Occupy Wall Street is reminiscent of the mid-20th century civil rights, women's lib, and peace movements, as well as the great labor battles of the '30s and '40s that brought unions and shared prosperity broadly to the working class.
Results of our interviews show a population more motivated by reform than massive overhauls of existing systems, a group well-educated and well-versed on relevant policy issues rather than a radical movement likely to resort to violence.
MF Global -- which is unlikely to survive through the weekend, at least in its current form -- is no ordinary firm and the tale of how it became the latest casualty of mindless risk taking is something that every risk taker on Wall Street could learn from.
Occupy Wall Street is about anxiety, and the courage of young people to fly into conflict on Gandhi's wings. This is the noble legacy of civil disobedience on display at Zuccotti Park. We are seeing that anxiety channeled by courage can transform a society.
Occupy Wall Street has a limited window of attention and momentum, regardless of how long they intend to physically occupy. With the clock counting down, I am holding out hope that they can find their purpose.
We thought our uniforms made us safe. We were wrong. I wore an American flag bandanna around my wrist when we marched on the debate, and held another folded in my hands. I don't wear my uniform anymore, and the flag no longer has any home on my body.
Let's look at how the Occupiers and protests would be treated if we were a functioning democracy -- a government of, by and for We, the People -- instead of a dysfunctional plutocracy serving the biggest corporations and the billionaires behind them.
We must see that Wall Street's inherent structural flaws and fraudulent foundation demand reasonable government regulation; we've seen what happens when those are relaxed. Protesting the consequences of greed is a start, but only a start.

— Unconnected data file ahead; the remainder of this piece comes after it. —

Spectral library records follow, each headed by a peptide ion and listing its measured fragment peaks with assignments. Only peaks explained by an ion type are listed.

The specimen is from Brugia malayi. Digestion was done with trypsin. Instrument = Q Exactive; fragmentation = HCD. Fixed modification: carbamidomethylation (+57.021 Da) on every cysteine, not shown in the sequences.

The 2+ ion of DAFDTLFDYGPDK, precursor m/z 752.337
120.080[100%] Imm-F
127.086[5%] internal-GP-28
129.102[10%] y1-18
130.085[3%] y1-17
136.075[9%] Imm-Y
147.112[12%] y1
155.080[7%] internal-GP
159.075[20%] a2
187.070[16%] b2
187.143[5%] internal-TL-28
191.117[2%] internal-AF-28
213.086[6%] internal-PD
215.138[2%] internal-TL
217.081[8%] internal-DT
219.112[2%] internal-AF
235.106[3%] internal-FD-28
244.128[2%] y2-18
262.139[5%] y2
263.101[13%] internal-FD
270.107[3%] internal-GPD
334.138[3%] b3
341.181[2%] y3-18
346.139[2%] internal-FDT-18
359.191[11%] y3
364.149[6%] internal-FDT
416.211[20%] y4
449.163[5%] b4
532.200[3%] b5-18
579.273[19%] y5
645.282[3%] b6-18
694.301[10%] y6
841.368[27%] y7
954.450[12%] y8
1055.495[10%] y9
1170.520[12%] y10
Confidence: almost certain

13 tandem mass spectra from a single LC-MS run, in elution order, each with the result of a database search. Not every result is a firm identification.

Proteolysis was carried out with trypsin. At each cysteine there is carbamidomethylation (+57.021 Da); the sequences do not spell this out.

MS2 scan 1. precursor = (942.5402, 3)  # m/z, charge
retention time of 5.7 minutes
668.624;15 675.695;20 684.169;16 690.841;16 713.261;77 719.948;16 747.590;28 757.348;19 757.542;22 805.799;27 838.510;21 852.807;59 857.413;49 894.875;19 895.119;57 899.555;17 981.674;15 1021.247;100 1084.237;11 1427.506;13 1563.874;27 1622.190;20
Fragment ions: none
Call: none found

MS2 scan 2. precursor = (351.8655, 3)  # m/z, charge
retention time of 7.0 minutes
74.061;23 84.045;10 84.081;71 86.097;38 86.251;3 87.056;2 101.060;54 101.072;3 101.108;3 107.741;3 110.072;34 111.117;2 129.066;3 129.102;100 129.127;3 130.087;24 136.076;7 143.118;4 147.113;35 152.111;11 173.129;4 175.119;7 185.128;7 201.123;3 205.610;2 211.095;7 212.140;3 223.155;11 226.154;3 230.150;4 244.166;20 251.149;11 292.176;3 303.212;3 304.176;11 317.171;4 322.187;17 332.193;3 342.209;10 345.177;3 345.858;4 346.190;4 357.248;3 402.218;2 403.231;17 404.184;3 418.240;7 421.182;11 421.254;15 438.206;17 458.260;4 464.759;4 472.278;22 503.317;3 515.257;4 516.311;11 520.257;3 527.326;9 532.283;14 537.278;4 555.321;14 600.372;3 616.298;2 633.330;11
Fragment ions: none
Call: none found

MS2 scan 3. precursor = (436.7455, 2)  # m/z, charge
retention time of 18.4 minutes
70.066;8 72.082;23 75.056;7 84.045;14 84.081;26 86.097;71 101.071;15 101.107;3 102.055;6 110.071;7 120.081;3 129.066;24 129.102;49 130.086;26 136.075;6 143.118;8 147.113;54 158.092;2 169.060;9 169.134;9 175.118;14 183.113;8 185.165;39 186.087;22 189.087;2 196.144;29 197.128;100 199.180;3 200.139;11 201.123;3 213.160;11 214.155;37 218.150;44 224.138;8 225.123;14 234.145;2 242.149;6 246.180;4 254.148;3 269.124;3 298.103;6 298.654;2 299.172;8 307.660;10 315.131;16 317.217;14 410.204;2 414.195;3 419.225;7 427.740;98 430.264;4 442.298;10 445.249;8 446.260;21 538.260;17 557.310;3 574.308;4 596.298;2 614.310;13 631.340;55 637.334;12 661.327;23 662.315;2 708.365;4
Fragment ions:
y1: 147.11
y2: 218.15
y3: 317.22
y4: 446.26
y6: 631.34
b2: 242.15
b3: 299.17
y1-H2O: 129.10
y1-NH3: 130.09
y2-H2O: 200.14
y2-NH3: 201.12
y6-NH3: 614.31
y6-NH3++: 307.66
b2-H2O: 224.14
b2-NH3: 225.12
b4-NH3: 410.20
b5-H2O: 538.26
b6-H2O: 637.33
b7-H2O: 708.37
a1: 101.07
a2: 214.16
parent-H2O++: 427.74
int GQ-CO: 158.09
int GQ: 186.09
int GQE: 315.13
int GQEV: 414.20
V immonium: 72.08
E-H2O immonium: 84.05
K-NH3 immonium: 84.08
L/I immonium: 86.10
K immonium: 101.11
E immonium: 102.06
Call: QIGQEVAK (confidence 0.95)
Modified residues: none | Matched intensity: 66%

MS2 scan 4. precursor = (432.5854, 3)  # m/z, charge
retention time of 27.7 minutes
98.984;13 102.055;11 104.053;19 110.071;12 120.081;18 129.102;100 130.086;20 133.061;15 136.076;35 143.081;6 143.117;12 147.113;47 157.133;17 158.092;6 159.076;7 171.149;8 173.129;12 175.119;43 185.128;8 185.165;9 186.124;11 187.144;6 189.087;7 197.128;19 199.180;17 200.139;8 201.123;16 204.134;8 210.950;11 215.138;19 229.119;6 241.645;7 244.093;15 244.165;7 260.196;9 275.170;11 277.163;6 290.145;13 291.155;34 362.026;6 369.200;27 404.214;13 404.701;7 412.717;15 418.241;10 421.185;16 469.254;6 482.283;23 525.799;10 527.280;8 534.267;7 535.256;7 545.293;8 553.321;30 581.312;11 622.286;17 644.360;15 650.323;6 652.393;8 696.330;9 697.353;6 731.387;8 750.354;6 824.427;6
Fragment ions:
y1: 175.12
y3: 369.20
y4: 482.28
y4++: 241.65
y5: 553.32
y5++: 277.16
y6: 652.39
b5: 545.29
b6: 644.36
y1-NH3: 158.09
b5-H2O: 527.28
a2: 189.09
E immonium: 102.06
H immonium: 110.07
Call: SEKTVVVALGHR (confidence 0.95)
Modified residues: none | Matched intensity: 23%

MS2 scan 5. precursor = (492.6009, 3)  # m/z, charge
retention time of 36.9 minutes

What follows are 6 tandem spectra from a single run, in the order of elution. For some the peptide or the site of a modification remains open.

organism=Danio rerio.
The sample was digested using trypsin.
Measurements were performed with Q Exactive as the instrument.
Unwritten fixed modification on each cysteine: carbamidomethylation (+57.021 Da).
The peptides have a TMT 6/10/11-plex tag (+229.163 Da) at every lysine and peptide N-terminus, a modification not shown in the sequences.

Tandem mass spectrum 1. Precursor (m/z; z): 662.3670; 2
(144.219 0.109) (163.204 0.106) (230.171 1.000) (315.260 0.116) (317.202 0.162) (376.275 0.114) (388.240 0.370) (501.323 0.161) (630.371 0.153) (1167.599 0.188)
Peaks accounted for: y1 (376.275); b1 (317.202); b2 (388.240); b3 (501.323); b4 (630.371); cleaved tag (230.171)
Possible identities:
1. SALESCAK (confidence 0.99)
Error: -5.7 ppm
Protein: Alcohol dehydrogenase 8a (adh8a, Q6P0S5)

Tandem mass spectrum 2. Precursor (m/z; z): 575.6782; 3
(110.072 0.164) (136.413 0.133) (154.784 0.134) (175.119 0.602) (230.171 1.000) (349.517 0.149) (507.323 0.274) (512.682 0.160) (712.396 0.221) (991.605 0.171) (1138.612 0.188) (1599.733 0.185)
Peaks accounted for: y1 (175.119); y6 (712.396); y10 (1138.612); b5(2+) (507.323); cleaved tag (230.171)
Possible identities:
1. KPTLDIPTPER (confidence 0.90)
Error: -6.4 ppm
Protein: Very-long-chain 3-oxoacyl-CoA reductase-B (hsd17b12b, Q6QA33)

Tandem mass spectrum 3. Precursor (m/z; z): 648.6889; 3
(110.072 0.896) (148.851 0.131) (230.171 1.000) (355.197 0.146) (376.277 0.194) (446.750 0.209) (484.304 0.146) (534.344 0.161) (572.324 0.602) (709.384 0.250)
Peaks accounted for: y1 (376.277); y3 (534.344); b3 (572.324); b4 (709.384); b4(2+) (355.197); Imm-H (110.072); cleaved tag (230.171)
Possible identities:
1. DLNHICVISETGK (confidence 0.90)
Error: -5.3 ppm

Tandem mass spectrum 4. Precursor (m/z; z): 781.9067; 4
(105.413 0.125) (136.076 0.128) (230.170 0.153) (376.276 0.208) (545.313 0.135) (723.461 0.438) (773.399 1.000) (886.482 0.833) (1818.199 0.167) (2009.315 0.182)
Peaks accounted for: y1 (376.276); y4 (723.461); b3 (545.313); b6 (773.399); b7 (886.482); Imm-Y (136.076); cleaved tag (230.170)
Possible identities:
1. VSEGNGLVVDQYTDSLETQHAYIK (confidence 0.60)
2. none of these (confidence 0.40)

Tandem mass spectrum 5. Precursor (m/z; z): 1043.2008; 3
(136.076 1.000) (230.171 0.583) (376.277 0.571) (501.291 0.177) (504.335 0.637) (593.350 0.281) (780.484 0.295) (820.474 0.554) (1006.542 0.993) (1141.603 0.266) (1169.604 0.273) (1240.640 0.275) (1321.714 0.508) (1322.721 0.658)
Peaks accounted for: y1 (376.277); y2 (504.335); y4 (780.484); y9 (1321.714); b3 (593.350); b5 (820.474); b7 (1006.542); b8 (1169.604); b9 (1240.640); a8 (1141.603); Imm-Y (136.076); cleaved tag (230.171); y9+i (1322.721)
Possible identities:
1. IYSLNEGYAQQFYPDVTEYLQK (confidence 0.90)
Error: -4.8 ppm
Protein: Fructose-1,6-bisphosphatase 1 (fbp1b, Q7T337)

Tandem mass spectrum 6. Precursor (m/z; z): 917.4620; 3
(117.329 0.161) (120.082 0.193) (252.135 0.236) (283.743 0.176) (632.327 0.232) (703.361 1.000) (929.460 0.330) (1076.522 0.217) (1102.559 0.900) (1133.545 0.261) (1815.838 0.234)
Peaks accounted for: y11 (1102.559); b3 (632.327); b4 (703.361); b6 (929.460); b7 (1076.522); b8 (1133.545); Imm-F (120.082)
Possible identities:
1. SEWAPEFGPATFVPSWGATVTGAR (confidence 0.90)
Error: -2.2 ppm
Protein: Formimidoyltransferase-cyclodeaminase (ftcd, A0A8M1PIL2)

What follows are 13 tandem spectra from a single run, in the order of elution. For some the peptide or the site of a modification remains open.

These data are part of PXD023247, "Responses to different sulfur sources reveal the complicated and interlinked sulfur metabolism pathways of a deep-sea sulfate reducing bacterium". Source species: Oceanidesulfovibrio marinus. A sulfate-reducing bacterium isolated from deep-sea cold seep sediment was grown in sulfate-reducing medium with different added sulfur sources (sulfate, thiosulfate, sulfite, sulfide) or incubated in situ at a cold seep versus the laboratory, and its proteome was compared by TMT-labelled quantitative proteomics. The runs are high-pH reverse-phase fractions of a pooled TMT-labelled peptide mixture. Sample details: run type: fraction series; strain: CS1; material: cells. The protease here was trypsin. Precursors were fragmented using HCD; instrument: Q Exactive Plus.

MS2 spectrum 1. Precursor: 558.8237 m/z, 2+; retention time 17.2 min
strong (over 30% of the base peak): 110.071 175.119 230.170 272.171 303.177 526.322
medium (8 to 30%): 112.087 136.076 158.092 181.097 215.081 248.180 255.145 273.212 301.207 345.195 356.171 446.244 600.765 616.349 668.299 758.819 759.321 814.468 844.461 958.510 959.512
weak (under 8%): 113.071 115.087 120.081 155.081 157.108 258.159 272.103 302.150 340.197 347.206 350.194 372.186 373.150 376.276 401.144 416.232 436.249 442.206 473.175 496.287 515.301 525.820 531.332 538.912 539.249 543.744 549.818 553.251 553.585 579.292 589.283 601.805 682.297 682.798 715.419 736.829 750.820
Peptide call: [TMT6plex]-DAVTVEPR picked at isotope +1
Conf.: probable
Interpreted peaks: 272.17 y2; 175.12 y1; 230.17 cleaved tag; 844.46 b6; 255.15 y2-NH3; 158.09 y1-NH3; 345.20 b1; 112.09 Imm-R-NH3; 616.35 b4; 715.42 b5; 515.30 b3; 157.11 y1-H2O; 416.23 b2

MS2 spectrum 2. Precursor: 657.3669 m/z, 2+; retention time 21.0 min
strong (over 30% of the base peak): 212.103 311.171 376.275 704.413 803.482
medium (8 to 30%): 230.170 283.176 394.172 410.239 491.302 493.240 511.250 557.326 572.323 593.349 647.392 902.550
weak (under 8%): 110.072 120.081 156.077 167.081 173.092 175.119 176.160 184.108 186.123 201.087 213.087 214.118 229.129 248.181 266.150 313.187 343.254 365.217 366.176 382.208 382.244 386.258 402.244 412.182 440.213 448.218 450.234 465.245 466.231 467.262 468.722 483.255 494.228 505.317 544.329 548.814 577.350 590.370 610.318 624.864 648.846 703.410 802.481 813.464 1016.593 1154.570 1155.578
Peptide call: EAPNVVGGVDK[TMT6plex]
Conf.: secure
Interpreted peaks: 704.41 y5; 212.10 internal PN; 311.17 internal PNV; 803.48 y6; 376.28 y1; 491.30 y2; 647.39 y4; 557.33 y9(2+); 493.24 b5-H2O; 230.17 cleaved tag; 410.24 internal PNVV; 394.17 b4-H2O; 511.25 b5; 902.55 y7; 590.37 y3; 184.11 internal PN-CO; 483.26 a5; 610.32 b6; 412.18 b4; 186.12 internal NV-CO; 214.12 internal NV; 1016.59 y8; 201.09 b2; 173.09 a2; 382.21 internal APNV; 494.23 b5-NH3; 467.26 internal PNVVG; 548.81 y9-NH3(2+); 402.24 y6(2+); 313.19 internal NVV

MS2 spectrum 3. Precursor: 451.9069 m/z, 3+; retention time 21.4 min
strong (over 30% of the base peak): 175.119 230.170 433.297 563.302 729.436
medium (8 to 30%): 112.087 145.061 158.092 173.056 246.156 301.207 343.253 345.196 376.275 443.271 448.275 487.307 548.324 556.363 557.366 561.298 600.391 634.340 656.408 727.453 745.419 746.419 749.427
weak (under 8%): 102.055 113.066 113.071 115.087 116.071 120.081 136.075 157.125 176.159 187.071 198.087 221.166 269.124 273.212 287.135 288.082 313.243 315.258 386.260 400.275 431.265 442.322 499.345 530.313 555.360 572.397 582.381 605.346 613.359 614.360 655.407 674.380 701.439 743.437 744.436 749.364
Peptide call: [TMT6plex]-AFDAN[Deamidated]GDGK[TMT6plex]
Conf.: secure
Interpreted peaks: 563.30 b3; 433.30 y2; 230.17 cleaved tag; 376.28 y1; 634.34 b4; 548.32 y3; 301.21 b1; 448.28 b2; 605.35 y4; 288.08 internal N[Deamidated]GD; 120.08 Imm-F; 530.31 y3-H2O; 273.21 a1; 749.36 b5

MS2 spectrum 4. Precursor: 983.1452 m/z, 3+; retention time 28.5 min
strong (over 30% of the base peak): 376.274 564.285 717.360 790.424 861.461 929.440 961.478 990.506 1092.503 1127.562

Clashes between Occupiers and Oakland police continued into last night as protesters tried to reclaim the park and police met them with tear gas. The movement has vowed to continue attempting to return to the space
Occupy Wall Street is not just about Americans who can't find work. It's about the fact that even when they can find work, the rules have gotten difficult; the deck has been so stacked against them that there just aren't enough rewards in the game to make it seem worthwhile.
Part of what makes the Occupy movement so powerful is that it operates like an open source network. Its non-hierarchical approach empowers everyone and forces collaboration. It's not a place to be precious about ideas or to take ownership of any one thing.
Far too often, the stories, I've heard about police brutality, came with an air of resignation and comments like, "Its been going on so long, it will never change." That is certainly not how it felt on the streets of Harlem on Friday!
The growth of student loan debt makes young people furious. It's a betrayal of the American social contract that says if you work hard and invest in yourself through education, you'll be able to build a better life.